Though our body gets cool itself through sweating in a natural way. During hot weather particularly in high humidity, sweating just isn’t enough. Body temperature can rise to dangerous levels and develop heat illness. Most heat illnesses occur from staying out in heat too long, exercising much to your age and physical condition also matter.
Heat-related illnesses include;
- Heat stroke ~ a life-threatening illness in which body temperature rises with symptoms include dry skin, rapid, strong pulse and dizziness
- Heat exhaustion ~ an illness that can precede heat stroke; symptoms include heavy sweating, rapid breathing and a fast, weak pulse
- Heat cramps ~ muscle pains, spasms that happen during heavy exercise
- Heat rash ~ skin irritation from excessive sweating
Centers for Disease Control and Prevention previews: Heat intolerance is the inability to be comfortable when external temperatures rise.
Considerations: Heat intolerance often produces a feeling of being overheated and can cause heavy sweating, which usually comes on slowly and lasts over the long-term.
- Behavioral changes as confusion, disorientation or staggering
- Breathing shallow
- Dizziness and light-headedness
- Lack of sweating despite the heat
- Muscles weakness or cramps
- Nausea and vomiting
- Rapid heartbeat
- Red, hot and dry skin
- Throbbing headache
- Age related physiological changes
- Alcohol or heavy meals
- Amphetamines such as appetite suppressant
- Excess thyroid hormone [thyrotoxicosis]
Preventive measures include drinking plenty of cool liquids and avoiding excessive heat and humidity, especially in unventilated spaces such as parked cars that can overheat quickly. Treatment requires rapid physical cooling of the body. The risk of heat stroke can be reduced by observing precautions to avoid overheating and dehydration.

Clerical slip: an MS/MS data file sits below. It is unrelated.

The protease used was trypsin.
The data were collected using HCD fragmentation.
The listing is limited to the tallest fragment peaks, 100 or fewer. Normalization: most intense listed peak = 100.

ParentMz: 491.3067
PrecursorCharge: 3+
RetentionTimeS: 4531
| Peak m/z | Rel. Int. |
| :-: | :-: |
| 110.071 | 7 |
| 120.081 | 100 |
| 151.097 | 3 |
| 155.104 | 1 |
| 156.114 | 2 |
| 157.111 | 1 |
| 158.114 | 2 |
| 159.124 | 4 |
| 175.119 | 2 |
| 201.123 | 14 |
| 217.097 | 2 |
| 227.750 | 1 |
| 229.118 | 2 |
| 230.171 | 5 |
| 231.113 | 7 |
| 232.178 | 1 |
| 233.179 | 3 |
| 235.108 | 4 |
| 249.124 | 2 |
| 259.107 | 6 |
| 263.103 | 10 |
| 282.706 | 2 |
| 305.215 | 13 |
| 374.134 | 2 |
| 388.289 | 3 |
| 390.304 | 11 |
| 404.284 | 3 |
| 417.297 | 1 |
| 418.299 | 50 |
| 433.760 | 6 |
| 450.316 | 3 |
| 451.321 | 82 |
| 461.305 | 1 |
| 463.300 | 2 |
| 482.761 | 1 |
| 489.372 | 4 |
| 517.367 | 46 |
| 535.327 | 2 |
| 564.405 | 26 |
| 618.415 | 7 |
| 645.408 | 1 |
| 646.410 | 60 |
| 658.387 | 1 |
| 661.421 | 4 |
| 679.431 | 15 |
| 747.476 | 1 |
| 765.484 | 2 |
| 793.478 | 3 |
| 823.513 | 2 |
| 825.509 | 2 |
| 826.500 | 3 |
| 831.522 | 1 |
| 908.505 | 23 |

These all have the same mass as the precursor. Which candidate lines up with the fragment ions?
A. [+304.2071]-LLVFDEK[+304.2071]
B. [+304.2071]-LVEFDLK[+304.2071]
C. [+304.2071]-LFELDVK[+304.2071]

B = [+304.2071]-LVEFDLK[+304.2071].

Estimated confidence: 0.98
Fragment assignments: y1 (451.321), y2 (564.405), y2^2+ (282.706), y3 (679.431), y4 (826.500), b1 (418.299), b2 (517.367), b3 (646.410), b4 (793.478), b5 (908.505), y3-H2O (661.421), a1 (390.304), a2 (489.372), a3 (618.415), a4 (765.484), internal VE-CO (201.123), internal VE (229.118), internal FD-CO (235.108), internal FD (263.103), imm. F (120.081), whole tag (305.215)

- Avoid dehydration
- Clothing such as plastic fabrics that are impermeable to sweat and thus do not help heat loss through evaporation can give to heat stress
- Drink more fluids, replenishing salt, minerals and limiting time in the heat can help. Better to drink fluids often, and before you are thirsty
- In environments that are not only hot but also humid, it is important to recognize that humidity reduces the degree to which body can lose heat by evaporation. In such environments, it helps to wear light clothing such as cotton in light colors that is pervious to sweat but impervious to radiant heat from sun. This minimizes the gaining of radiant heat, while allowing as much evaporation to occur, as the environment will allow.
- In hot weather, people need to drink plenty of cool liquids to replace fluids lost from sweating. Thirst is not a reliable sign that a person needs fluids. A better indicator is the color of urine. A dark yellow color may indicate dehydration. Associated complaints as dizziness, fainting, palpitations, rapid pulse (heart rate), vomiting.
- Keep room temperature at a comfortable level
- Light, loose-fitting clothing enhance perspiration to evaporate and cool the body
- Strenuous exercise should be avoided during daylight hours in hot weather
Tests that may be performed include: Blood studies. Thyroid studies [TSH, T3, free T4]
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